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Number 117"

Wednesday,_M arch 26, 19.62

Federal Reserve Bank of Dallas
F A R M E R S 1 __ P_JL A N T T ILG , I N T E N T I O N S
Early each year the*1173, Department "of Agriculture makes a "survey among a
large number of farmers to obtain information concerning their plans for the forth­
coming crop season. The results of the survey made th is month show that U•S farm­
ers ■ plans f or' the 19.62 crop season are not greatly ’d ifferen t from those of Tast
year. However, the 2?2 m illion acres indicated as a to ta l of the i6 .major c ops
included in the survey is about a m illion acres l e s s :than. in 1961. For individual
crops the tendency is to s h ift from crops of high-labor requirements to those of a
less intensive nature. Of course, weather and other factors during the spring
planting season may cause changes in these plans.
Of the major crops included in the survey in 'Texas (cotton excluded),
farmers have indicated increases in acreages of corn, flaxseed, sweet sorghums,
sweet potatoes, soybeans, and hay. On the other hand, there are substantial reduc­
tions in intended acreages of wheat, r ic e , barley,' grain sorghums, Irish potatoes,
and peanuts. No change is reported for oats. The to ta l acreage of a l l of these
crops is s lig h tly below that planted in 1951»
Although there is much uncertainty regarding acreages that w ill fin a lly
be planted in Texas, says the USDA, present indications are for acreages of most
crops somewhat below those requested by the Secretary of Agriculture in the announced
goals. Flax acreage probably w ill exceed the goal. Rice and hay acreages are
expected to approximate the goal. For most other crops other than cotton, pros­
pective acreages are below the goals. Legislation prohibits the gathering of
information on intentions to plant cotton. The f i r s t estimates of cotton acreage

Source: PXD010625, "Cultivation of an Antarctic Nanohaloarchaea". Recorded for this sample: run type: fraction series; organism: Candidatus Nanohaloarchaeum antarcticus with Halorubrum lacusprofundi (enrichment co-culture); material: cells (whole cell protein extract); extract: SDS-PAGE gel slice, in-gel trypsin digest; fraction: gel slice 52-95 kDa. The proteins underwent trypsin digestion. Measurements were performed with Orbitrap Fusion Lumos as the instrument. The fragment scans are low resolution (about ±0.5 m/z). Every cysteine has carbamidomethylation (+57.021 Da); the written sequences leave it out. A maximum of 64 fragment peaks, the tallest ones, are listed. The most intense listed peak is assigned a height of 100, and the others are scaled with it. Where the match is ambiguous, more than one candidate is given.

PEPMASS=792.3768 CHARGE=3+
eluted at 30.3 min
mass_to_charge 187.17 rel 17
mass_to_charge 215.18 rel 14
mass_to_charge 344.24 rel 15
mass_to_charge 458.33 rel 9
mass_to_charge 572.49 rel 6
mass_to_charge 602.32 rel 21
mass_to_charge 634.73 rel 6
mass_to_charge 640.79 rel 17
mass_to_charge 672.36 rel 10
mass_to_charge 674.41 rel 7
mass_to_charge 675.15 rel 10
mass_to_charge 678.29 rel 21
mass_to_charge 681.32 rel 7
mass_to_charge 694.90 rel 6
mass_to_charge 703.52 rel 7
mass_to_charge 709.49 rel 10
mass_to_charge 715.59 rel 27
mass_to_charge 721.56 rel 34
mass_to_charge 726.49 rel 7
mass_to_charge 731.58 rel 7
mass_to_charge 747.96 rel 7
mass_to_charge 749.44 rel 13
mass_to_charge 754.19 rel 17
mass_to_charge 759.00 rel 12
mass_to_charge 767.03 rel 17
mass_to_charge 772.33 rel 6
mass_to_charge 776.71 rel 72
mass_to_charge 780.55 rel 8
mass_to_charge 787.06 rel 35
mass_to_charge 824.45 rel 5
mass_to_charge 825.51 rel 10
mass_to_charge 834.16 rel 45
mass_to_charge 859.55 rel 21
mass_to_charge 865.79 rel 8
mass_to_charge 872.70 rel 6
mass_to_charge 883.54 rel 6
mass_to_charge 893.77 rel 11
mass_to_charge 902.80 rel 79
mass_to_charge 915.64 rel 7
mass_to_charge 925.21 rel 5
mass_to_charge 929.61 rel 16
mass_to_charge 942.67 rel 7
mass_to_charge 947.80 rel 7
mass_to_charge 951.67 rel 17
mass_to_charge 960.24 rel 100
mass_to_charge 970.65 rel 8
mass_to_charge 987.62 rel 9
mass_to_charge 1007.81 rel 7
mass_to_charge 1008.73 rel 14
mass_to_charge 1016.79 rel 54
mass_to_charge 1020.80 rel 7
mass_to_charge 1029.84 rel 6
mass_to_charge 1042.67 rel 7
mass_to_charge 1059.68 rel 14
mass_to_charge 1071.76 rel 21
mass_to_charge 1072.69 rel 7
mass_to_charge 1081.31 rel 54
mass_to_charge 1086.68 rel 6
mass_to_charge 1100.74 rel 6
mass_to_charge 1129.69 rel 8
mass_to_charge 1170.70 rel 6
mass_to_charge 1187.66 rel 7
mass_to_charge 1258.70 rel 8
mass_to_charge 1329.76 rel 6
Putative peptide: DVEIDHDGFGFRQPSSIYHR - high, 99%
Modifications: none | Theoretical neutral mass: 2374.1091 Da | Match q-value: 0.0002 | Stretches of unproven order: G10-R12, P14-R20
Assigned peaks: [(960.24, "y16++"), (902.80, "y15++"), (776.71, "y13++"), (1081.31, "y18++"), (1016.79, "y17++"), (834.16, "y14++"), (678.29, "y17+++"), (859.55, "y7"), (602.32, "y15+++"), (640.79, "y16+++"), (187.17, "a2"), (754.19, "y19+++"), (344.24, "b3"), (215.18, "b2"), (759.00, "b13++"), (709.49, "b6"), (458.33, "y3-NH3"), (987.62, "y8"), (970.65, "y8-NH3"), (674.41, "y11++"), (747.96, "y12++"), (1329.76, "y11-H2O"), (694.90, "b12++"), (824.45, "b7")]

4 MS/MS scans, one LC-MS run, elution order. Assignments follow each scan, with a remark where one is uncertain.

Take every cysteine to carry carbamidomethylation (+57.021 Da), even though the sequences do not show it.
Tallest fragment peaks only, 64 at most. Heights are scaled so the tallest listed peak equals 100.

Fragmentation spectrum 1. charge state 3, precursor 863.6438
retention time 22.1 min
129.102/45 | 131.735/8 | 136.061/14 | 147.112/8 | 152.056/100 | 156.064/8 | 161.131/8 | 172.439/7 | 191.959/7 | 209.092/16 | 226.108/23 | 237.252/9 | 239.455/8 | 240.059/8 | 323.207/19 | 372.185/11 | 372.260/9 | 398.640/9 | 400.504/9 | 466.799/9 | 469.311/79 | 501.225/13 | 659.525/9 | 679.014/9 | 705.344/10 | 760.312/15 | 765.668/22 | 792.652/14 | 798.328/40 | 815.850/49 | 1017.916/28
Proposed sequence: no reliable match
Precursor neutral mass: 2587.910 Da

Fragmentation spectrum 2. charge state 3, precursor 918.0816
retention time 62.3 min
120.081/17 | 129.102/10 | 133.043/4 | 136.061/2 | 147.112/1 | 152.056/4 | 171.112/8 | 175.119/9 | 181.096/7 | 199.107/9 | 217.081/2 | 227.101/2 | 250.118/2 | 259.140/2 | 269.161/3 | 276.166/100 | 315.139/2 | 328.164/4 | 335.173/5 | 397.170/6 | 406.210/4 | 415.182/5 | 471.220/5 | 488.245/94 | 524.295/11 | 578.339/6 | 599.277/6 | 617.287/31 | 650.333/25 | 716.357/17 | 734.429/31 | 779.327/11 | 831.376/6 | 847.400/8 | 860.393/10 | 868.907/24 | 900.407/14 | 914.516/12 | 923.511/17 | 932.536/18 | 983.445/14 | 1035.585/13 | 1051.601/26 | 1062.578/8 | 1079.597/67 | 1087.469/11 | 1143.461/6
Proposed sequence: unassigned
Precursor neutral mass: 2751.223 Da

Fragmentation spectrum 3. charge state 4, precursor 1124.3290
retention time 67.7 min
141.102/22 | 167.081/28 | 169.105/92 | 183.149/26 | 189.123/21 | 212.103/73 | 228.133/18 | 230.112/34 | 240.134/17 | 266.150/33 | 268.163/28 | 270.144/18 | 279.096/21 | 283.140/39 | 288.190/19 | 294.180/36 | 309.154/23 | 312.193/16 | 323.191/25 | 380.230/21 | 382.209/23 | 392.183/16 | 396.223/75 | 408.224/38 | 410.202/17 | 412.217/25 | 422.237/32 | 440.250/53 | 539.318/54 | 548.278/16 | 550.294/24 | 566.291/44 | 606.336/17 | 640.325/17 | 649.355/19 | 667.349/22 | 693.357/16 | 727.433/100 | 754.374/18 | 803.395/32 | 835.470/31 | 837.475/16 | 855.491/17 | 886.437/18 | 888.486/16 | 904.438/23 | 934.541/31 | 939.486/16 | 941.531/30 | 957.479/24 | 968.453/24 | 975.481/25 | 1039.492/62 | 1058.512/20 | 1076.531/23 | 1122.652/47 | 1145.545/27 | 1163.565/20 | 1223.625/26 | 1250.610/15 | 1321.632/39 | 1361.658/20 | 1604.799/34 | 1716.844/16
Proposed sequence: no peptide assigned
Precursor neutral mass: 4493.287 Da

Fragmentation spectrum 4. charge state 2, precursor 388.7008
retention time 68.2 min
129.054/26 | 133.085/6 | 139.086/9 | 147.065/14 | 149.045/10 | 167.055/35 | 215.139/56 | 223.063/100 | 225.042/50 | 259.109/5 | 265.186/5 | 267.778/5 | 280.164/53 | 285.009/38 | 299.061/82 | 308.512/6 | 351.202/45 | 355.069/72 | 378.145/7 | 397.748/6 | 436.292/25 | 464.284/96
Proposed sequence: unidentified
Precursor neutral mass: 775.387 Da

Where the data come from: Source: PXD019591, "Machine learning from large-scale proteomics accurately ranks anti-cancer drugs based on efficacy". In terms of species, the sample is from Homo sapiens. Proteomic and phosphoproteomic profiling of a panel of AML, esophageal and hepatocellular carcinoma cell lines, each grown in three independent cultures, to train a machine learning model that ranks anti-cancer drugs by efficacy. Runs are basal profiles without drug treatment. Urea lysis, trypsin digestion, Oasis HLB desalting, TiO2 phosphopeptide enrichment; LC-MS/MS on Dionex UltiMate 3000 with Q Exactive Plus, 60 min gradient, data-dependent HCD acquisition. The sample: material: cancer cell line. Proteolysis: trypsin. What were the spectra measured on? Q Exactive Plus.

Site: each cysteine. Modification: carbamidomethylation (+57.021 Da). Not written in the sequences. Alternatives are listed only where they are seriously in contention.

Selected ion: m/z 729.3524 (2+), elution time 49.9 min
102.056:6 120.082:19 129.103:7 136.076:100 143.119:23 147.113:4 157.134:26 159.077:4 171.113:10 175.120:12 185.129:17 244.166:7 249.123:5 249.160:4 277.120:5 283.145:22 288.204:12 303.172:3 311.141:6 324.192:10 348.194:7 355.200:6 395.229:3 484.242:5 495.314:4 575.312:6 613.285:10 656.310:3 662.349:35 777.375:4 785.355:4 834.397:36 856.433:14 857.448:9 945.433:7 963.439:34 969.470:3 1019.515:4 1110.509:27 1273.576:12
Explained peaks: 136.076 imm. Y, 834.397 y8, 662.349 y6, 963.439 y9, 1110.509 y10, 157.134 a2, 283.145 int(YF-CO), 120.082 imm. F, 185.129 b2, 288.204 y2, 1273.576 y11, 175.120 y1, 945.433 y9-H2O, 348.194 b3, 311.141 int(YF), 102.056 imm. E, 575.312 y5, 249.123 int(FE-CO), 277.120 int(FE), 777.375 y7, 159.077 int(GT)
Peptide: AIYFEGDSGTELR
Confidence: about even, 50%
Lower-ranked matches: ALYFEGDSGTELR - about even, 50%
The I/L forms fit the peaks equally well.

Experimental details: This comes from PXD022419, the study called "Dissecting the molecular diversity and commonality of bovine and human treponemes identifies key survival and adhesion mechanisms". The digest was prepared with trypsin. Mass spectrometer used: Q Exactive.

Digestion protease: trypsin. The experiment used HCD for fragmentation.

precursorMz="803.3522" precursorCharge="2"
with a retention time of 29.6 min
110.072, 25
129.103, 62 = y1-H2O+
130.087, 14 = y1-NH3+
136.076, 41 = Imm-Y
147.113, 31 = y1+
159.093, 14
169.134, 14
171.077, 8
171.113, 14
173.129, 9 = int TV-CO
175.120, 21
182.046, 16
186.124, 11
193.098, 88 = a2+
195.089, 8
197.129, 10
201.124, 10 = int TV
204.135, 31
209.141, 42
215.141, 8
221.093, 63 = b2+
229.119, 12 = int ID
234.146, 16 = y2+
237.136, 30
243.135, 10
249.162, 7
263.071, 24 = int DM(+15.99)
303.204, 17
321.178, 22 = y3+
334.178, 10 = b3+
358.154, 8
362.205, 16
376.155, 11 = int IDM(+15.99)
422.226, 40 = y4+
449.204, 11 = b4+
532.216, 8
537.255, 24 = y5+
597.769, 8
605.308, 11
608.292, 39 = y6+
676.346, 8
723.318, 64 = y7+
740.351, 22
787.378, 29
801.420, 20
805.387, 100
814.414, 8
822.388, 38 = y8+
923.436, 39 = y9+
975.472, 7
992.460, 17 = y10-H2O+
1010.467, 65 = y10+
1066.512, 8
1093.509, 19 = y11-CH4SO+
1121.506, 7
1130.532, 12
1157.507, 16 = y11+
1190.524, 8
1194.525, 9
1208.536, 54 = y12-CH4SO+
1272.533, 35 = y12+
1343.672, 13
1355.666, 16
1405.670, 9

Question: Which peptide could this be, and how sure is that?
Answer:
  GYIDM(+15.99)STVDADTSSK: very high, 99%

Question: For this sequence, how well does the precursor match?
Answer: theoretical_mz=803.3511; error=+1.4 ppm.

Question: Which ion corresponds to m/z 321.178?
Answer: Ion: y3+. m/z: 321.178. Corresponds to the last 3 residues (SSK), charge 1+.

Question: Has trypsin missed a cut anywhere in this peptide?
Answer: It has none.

w ill be announced on Ju ly 8.
For the fiv e stares of the Eleventh Federal Reserve D is tr ic t - A r iz ., L a .,
N. M.,, Ok].a., and Tex. - reports on flrlners^plantijng intentions show that th is
area probably w ill have larger acreages of hay, soybeans, flaxseed, and sweet
potatoes; but farmers are planning a curtailment in acreages of corn, r ic e ,
sorghums, and Irish potatoes. They also have smaller acreages of oats and barley.
Spot cor ton, markets advanced la s t week. Middling 1.6/l6-inch cotton on
the Dallas market' reached'TjTTl^' cents per pound - the highest since February 6*
The marmet th is week was o ff a few points.
Texas cotton ginned during the 1961-62 season averaged lower in grade and
shorter in staple length" than th a t■ ginned during the 1960-61 season, according to
the USDA.
^ •
Upland cotton ginned in Texas for the 1962-62 season amounted to
it,016,707 bales? American -Egyptian cotton totaled 21,607 bales; the to ta l was
14,037,2lh b ales, according to the Bureau of the Census. Last season’ s ginnings
amounted to 2,867,623 bales.
Total ginnings for the U .S. amounted to 15,050,262 bales (including
American-Egyptian), compared with 9,899,111? bales la s t year.
Grain prices are a l i t t l e lower th is week. No. 1 hard wheat on the Fort
Worth market closed Tuesday, March 25, at $2,75-1/2 per bushel, or 2 cents under a
week e a r lie r . No. 2 white oats at $ 1 . 114- 1 /2 were o ff l-l/ U cents. Sorghum grain